One year out from full time RVing

I know your timeline might look different, but take my advice and experience, chop and screw it how you will, and I hope you walk away with something helpful!

In Spring 2020, we knew we wanted to set sail in the RV in Spring 2021. That was our rough goal, and we set it. That is when I stopped buying anything for my home. Yes – nothing new came into my house. This meant no new mugs, clothes, books, throw pillows, decorations, etc. This is especially hard for me because I love to shop and I’m an interior designer so I am constantly changing my home up. However once I stopped buying new things, I was able to see how much I really had already – and I saved a crap ton of money!

Now, to be fully transparent, we did get new stuff. I got married in 2020, which means wedding gifts! However, we only added things we needed for RV living to our registry. I also bought myself quality clothing items and new plates and cups – all for the new full time traveling lifestyle. However, I followed a rule:

For every one thing brought into the house, I had to get rid of 5 items. If I bought a new shirt, I had to donate 5 shirts.

This rule really kept me accountable, and in the end I have clothes I truly love in my wardrobe that are quality pieces instead of a bunch of fast fashion that I never wear.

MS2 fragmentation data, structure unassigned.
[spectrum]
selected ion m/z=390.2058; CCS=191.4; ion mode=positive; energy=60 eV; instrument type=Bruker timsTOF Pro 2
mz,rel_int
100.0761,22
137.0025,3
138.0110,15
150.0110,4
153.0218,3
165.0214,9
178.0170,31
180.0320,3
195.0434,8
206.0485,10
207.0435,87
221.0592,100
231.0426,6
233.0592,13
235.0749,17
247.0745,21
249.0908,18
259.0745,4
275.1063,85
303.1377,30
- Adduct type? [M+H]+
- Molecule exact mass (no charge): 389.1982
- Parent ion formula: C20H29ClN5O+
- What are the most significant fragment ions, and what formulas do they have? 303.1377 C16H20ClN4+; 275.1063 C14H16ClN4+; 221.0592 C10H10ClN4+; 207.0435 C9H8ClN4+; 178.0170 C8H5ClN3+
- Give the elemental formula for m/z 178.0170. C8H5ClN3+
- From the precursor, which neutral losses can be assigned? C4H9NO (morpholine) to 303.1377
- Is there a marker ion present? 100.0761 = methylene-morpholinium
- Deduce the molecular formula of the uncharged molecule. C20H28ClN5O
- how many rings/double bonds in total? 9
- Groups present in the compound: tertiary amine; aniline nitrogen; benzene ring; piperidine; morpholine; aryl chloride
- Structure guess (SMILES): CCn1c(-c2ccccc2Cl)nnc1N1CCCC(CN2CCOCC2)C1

6 months out from full time RVing

I will be honest, 6 months snuck up on us! We kept thinking we had a lot of time to get rid of things, then all of a sudden it was fall of 2020 and we knew we wanted to leave our sticks-and-bricks in 6 months. It was a kick in the butt to get fully purging!

At 6 months out, we started to get rid of bigger items. Arguably looking back, I might have done some of this in reverse as far as what to get rid of first, only because we got rid of a lot of furniture and now have all the small items that was housed in said furniture sitting on the floor.

However, no matter if you get rid of all the items from your bookcase, or flat out sell the bookcase, 6 months out is a crutial time to evaluate your needs.

At 6 months out, we changed our RV living plans from planning on buying a 45′ Class A to a 32′ Class C. That is a huge change in the amount of storage we will have at our fingertips.

Now that I knew the tiny amount of space in a class c motorhome I’d be limited to – I kicked it into overdrive. I sold off the entirity of my guest bedroom. We didn’t use it, we didn’t need anything from it, and that was the rule I used. So 6 months out, here is my suggestions for purging: